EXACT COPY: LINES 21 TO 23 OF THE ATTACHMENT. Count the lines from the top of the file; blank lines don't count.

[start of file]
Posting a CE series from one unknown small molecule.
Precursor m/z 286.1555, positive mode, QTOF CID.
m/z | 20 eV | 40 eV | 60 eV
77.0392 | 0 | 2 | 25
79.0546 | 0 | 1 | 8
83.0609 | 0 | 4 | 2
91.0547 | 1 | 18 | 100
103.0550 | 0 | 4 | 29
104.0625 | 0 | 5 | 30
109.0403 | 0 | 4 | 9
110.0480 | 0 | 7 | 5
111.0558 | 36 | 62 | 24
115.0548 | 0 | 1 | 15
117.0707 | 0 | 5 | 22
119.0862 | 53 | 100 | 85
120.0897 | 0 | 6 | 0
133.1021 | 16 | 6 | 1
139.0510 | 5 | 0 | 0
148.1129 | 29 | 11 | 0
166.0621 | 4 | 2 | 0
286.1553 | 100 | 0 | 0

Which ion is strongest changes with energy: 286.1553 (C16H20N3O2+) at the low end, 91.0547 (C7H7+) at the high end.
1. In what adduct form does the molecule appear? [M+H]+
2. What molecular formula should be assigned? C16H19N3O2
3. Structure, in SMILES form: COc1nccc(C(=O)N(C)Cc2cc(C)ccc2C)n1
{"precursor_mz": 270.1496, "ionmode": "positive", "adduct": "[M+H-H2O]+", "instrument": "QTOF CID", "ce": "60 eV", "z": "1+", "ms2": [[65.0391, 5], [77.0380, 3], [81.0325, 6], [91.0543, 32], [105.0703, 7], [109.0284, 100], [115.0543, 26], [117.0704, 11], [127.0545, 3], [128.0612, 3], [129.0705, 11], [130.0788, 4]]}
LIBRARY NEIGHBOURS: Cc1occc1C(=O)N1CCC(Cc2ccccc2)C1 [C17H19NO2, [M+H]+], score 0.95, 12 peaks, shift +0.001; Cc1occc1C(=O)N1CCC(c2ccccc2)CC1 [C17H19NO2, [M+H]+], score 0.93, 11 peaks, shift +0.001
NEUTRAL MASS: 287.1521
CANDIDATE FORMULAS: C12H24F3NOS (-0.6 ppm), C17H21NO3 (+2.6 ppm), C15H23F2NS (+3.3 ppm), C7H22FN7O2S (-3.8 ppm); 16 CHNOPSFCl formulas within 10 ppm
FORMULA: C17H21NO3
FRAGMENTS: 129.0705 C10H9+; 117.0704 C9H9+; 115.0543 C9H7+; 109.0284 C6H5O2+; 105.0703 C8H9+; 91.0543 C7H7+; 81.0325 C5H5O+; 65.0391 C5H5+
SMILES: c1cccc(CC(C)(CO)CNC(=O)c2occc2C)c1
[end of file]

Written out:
286.1553 | 100 | 0 | 0

Which ion is strongest changes with energy: 286.1553 (C16H20N3O2+) at the low end, 91.0547 (C7H7+) at the high end.
1. In what adduct form does the molecule appear? [M+H]+